4 1 Electromagnetism 1.1Fundamentals 1.2Electric Circuits 1.3Maxwell's Equations 1.4Electromagnetic Wave Propagation

5 1.1 Fundamentals of Electromagnetism

6 Electrostatic Force, Coulomb's Law x z y r Q2Q2 Q1Q1 FeFe FeFe F e Coulomb force Q 1, Q 2 electric charges (  ne, e  1.602  10 -19 As) e r unit vector directed from the source to the target rdistance between the charges εpermittivity (ε 0 ≈ 8.85  10 -12 As/Vm) x dQ 2 Q1Q1 FeFe ρ dρdρ r infinite wall of uniform charge density q independent of x

7 Electric Field, Plane Electrodes QtQt FeFe x z y infinite wall of uniform charge density q E +Q+Q-Q-Q A charged parallel plane electrodes Q

8 Electric Field, Point Sources monopole +Qs+Qs +Qs+Qs -Qs-Qs +Qs+Qs -Qs-Qs d E1E1 E2E2 E1E1 dipole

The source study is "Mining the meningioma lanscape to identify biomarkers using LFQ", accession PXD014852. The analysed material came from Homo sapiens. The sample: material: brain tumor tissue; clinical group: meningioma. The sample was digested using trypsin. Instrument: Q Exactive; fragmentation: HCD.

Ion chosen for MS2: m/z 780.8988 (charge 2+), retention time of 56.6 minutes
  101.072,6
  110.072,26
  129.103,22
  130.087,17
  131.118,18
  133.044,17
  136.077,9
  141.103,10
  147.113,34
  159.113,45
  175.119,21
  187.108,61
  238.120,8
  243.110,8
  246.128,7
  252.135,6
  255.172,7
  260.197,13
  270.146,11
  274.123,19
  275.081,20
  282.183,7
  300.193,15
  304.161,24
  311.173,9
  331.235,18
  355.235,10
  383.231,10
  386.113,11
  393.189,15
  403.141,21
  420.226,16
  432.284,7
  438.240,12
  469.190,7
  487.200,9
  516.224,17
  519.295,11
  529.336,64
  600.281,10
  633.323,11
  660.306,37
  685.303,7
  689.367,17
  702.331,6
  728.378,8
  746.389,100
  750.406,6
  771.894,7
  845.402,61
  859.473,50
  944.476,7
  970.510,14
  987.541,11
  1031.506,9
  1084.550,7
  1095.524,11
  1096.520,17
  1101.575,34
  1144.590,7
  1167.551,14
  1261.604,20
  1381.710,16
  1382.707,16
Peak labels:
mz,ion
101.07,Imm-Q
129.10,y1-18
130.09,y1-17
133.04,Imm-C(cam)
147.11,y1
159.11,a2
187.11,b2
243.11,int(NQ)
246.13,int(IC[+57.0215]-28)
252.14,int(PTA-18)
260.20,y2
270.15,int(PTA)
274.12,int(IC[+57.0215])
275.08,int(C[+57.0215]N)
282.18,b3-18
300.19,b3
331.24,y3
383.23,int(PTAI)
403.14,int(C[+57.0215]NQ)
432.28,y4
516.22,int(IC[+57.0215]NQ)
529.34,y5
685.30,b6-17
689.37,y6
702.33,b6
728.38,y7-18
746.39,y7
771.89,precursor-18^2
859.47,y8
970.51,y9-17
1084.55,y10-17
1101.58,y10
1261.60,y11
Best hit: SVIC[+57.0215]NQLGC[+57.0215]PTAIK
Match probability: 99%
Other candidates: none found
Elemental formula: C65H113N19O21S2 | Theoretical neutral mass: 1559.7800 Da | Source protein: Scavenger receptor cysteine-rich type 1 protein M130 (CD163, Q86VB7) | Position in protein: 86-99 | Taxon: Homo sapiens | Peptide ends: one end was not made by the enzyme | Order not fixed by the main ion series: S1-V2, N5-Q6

9 Electric Field of Dipole R z +Qs+Qs -Qs-Qs d θ r r+r+ r P EzEz ERER E

10 Electric Dipole in an Electric Field +Q+Q -Q-Q pepe FeFe E p e electric dipole moment Qelectric charge ddistance vector Eelectric field F e Coulomb force T e twisting moment or torque FeFe

11 Electric Flux and Gauss’ Law qcharge (volume) density Delectric flux density (displacement) Eelectric field (strength, intensity) εpermittivity  electric flux Q enc enclosed charge closed surface S D dSdS Q enc

12 Electric Potential Wwork done by moving the charge F e Coulomb force ℓ path length Eelectric field Qcharge Uelectric potential energy of the charge Vpotential of the electric field E Q FeFe dℓdℓ A B dℓdℓ dℓdℓ dℓdℓ

13 Capacitance +Q+Q -Q-Q E Ccapacitance Vvoltage difference Qstored charge dℓdℓ E +Q+Q -Q-Q A -Q-Q E +Q+Q dℓdℓ

14 Current, Current Density, and Conductivity Icurrent Qtransferred charge ttime Jcurrent density Across section area nnumber density of free electrons v d mean drift velocity echarge of proton mmass of electron τcollision time Λfree path vthermal velocity kBoltzmann’s constant Tabsolute temperature σconductivity E dAdA

15 Resistivity, Resistance, and Ohm’s Law Vvoltage Icurrent Rresistance Ppower σconductivity ρresistivity Llength Across section area I + _ V A dℓdℓ dℓdℓ